A raised body temperature in an infant raises the level of alarm and concern in his parents. Fortunately, fevers in infants do not usually signify a serious health problem. An elevated temperature means your baby’s body is doing what it is supposed to do: fight off an infection. Still, a fever in a young infant, or a high fever in an older baby, is cause for concern and should be checked by the baby’s doctor.
Determine whether the baby even has a fever. Some babies feel overly warm because they cannot control their body temperatures very well when dressed in layers. If your baby cools down when she is undressed, she does not have a fever.
Take his temperature. Infants younger than 6 weeks old who have a temperature of 101 or higher should be taken to a doctor right away. Infants up to 3 months old with a fever of 101 or higher should be taken to a doctor within the next day. Infants older than 3 months should see a doctor if the temperature is 104 or higher or if it is above 101 and accompanied by other symptoms, such as lethargy or severe irritability.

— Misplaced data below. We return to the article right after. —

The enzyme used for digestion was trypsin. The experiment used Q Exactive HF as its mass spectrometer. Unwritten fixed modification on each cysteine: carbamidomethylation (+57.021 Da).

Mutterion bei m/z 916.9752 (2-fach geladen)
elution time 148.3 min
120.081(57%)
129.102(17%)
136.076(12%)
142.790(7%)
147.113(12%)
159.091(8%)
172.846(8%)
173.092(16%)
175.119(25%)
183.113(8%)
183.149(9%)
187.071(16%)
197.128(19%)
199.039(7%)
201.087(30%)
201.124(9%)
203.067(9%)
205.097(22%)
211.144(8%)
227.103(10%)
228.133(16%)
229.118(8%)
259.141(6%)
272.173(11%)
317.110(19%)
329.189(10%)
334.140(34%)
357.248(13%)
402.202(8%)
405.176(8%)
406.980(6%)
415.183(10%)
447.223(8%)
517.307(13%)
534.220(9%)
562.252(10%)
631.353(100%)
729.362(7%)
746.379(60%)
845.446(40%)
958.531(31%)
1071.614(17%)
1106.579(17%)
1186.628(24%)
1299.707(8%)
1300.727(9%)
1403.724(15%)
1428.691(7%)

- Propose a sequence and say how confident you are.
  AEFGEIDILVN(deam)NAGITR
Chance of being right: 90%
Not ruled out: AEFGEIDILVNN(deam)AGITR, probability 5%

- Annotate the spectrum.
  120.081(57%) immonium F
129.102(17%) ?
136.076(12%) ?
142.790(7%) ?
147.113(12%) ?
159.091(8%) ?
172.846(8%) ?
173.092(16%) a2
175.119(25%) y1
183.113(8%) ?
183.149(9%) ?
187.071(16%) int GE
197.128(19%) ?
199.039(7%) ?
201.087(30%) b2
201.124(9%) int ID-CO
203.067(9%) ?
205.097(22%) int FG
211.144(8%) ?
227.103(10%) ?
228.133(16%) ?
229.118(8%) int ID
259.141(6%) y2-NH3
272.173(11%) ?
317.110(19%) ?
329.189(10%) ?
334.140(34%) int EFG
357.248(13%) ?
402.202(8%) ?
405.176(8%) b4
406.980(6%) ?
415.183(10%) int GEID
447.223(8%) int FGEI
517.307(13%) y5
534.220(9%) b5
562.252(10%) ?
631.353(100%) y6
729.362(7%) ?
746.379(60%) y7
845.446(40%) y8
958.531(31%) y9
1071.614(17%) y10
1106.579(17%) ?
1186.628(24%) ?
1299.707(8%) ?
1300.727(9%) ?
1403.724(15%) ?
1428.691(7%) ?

Undress your baby to cool her down. Or give her a lukewarm bath to lower her body temperature, or wipe her down with a cool washcloth.
Feed your baby plenty of liquids. In many cases, fever in infants is caused by a viral infection, which can also cause vomiting or diarrhea. For this reason, keeping your baby hydrated is very important.
Give your baby a dose of acetaminophen or ibuprofen. Follow the directions according to the instructions on the label for the size and age of your infant. Ibuprofen should not be given to babies under 6 months old, according to Dr. Spock. Check with a health professional before giving your infant fever medications.
Soothe your baby with a pacifier, rocking or other comfort measures. Babies with fevers can be uncomfortable and fussy and will appreciate the extra attention and love.
- Never give an infant or child under age 12 aspirin to treat a fever or for any other reason.
- baby image by Dron from Fotolia.com